By René White (Feather)
Lumbee, Native American Indian
Bluemont, VA – These natural gourds belonged to Mammy, my mother-in-law Jewell. Mammy and Poppa grew up during the Great Depression in Frederick County, Va. where they raise, Black Angus cows, farm fresh eggs & chickens and barn yard Pilgrim geese.
This is one of Mammy’s goose eggs. She cleaned it and wrote something in pencil on it.
Inspiration for this gourd design came from Mammy’s love of Depression glass and my love of her.
Depression glass is clear or colored translucent glassware, plain or textured, that was distributed free, or at low cost, in the United States during the Great Depression. I mixed and blended the less common colors of Depression Glass: jadeite (opaque pale green), delphite (opaque pale blue) and cobalt blue. These colors remind me, that even during hard times something good can be created.
As a blue glass bowl shape began to take form around the gourds, it reminded me of a dream I had in 2013.
I dreamed of a little girl. She was carving something underwater. It was the most exquisite art I have ever seen. I told her, “It is very beautiful.”
She didn’t speak English very well. Pointing back at the piece she managed to say, “It has memory.”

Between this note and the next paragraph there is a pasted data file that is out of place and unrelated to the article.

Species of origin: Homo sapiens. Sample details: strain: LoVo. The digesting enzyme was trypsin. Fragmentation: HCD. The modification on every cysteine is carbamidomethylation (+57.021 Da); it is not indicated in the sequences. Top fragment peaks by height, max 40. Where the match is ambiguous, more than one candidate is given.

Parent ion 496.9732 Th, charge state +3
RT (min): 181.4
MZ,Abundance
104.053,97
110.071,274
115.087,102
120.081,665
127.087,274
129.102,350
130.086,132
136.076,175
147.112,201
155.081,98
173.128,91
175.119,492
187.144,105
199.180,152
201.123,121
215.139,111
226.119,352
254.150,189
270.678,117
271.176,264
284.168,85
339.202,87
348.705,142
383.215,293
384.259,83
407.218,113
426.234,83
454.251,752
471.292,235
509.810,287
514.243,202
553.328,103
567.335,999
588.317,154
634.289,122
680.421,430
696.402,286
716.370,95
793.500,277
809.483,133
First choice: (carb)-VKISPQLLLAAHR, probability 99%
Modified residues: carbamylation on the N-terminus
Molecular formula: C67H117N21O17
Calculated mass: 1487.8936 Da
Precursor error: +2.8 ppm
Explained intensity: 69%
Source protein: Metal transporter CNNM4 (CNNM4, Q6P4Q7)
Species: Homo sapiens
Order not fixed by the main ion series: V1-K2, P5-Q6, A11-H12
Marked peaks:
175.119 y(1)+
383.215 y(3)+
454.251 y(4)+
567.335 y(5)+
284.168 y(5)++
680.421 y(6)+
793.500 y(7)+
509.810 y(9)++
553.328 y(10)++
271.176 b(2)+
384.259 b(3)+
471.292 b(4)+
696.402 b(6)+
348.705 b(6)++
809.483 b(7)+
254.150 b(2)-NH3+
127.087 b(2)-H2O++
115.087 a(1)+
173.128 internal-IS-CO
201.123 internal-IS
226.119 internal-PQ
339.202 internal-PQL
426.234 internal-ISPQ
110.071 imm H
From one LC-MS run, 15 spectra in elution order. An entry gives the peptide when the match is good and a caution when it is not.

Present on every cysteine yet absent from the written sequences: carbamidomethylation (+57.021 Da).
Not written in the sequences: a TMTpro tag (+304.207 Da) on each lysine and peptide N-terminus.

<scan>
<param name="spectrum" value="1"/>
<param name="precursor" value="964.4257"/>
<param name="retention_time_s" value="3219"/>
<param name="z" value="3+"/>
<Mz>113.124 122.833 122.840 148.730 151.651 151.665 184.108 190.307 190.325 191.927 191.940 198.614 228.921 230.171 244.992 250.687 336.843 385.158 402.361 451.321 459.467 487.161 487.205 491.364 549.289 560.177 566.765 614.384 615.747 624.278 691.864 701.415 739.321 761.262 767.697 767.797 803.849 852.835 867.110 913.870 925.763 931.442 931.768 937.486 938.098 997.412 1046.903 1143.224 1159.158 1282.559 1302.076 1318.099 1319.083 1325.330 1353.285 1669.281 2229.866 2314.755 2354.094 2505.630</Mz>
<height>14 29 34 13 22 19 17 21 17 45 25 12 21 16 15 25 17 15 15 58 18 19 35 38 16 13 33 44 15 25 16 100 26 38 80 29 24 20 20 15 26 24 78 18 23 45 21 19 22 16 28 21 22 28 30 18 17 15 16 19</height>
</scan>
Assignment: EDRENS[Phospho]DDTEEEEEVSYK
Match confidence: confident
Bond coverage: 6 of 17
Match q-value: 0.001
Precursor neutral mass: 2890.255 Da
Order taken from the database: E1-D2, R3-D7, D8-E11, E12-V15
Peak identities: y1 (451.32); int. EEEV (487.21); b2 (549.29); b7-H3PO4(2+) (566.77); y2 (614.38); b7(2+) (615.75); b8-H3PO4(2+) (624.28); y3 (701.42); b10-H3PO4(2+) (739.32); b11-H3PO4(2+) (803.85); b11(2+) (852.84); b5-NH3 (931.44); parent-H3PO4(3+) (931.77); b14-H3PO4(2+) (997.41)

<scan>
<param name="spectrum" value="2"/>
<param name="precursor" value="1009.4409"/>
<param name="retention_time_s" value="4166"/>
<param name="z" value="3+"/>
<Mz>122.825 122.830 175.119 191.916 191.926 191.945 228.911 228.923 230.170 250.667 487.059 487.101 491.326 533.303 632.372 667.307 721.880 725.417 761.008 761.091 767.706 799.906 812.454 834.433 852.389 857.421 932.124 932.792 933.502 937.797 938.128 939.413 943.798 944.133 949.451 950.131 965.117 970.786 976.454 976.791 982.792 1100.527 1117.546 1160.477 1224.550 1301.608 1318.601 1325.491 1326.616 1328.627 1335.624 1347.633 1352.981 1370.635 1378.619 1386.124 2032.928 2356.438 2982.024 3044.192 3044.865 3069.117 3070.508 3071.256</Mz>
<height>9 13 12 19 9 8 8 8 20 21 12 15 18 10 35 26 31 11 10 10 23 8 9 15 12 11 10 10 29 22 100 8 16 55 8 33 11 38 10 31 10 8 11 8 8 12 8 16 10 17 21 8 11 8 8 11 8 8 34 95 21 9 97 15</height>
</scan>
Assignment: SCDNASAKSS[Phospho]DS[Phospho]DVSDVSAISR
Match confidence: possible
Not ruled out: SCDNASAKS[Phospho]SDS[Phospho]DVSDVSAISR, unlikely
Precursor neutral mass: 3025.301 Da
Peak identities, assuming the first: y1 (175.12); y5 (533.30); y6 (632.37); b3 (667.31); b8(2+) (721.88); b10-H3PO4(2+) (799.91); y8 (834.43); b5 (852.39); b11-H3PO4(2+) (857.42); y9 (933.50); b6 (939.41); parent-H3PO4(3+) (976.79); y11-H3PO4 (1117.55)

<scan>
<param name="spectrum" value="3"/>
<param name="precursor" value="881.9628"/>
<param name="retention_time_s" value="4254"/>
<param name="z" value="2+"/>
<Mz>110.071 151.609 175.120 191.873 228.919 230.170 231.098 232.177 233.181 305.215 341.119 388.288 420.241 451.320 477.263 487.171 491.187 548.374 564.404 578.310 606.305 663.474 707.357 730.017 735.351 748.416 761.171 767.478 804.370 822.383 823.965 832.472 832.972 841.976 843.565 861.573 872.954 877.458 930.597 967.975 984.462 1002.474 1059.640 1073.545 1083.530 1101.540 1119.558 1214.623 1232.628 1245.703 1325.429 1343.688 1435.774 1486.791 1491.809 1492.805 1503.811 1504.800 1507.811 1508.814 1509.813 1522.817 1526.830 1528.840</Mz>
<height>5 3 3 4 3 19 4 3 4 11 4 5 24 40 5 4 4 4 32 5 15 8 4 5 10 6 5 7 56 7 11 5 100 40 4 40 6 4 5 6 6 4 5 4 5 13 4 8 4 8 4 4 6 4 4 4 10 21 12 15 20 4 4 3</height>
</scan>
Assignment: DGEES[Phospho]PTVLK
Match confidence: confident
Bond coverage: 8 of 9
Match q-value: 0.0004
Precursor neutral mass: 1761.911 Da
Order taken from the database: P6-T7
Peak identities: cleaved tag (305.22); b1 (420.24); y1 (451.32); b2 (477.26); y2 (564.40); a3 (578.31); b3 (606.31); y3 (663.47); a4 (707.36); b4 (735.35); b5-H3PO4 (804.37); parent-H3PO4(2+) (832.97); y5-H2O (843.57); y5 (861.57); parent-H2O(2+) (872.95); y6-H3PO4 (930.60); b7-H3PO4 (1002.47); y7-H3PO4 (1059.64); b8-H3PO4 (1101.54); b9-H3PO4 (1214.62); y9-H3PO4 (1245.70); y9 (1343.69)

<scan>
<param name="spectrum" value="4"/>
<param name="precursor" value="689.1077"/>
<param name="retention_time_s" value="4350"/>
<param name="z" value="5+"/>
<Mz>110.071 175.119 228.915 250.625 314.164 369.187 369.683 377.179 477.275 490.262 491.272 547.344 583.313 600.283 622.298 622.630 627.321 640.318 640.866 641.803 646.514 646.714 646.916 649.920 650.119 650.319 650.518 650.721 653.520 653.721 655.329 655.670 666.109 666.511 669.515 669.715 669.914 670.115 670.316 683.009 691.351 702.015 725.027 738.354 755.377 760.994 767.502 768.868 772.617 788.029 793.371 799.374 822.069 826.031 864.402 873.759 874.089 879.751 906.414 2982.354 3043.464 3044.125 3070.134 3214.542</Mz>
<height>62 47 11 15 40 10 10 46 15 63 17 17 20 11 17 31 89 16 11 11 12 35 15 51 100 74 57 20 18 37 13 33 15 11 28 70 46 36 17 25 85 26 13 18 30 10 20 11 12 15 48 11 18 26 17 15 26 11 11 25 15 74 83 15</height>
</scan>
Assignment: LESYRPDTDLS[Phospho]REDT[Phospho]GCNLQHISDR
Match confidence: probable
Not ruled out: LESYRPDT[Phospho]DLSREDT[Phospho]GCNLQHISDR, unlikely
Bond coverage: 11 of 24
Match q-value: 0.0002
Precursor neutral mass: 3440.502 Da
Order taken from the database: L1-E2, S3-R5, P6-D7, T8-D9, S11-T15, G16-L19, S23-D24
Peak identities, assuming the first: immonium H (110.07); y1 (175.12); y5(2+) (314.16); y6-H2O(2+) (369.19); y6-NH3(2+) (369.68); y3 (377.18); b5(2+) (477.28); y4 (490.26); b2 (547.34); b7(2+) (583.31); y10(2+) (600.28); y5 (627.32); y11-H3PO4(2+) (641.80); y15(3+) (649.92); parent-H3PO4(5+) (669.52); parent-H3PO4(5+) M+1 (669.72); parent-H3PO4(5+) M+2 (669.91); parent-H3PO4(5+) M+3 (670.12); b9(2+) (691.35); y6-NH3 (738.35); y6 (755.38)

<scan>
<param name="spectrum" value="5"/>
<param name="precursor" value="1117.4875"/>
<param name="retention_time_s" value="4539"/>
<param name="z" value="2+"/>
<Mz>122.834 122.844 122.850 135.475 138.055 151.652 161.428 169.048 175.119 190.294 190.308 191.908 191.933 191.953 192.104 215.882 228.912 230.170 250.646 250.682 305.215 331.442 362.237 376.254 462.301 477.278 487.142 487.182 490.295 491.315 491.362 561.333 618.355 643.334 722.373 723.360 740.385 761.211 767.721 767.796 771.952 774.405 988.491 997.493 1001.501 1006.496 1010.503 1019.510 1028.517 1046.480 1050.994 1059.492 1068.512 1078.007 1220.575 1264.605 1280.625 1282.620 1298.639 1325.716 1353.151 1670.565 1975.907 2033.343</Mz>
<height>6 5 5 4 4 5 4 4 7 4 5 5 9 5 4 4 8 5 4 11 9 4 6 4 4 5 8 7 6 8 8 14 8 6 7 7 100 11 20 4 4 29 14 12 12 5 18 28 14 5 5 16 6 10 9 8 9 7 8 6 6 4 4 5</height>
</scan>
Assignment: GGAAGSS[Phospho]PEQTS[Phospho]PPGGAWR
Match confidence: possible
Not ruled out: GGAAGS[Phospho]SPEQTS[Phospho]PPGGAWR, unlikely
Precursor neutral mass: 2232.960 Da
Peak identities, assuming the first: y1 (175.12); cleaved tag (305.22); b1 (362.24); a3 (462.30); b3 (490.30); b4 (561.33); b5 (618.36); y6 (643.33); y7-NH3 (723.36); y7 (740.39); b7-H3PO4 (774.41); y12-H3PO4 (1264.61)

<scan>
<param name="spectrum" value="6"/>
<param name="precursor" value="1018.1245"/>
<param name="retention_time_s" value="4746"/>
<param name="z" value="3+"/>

I stood on the river bank and watched her under water carving turn in every piece of art she had created. The art remembered what it had been each time before.
The plants, animals and insects on these gourds could appear under water. They include endangered Virginia fresh river-water Pigtoe and Birdwing Pearly Mussels, Virginia beach Tiger Beetle and the Shenandoah Salamander.
The egg represents a place where life grows, then breaks out of its shell, and hatches. Ideas are like that.
Sometimes it takes a long time to create space for ideas and for passion to hatch. I waited nearly 50 years before I could say, “I am an artist.”
Thank you for admiring the work I am creating now of my memories and yours.
About the Mill.
All of these pieces are part of the exhibit at the Burwell-Morgan Mill in the quaint village of Millwood, Virginia. Around 300 artists display over 1,000 pieces of art of all descriptions and media. Oil paintings are predominant, but other types of painting, mixed-media, sculpture, fine woodworking, and pottery round out the stunning diversity of the show. There is truly something for every taste, budget, and decor.
Art at the Mill is Clarke County’s Historical Association’s primary fundraiser, providing the operating funds for both the Mill and the Museum and Archives. CCHA retains 28% of each sale; the artist 70%; and the remaining 2% goes to the Sarah P. Trumbower Memorial Scholarship fund, which was established to help a deserving local student pursue a university education in the fine arts. It is a $5,000 scholarship awarded annually.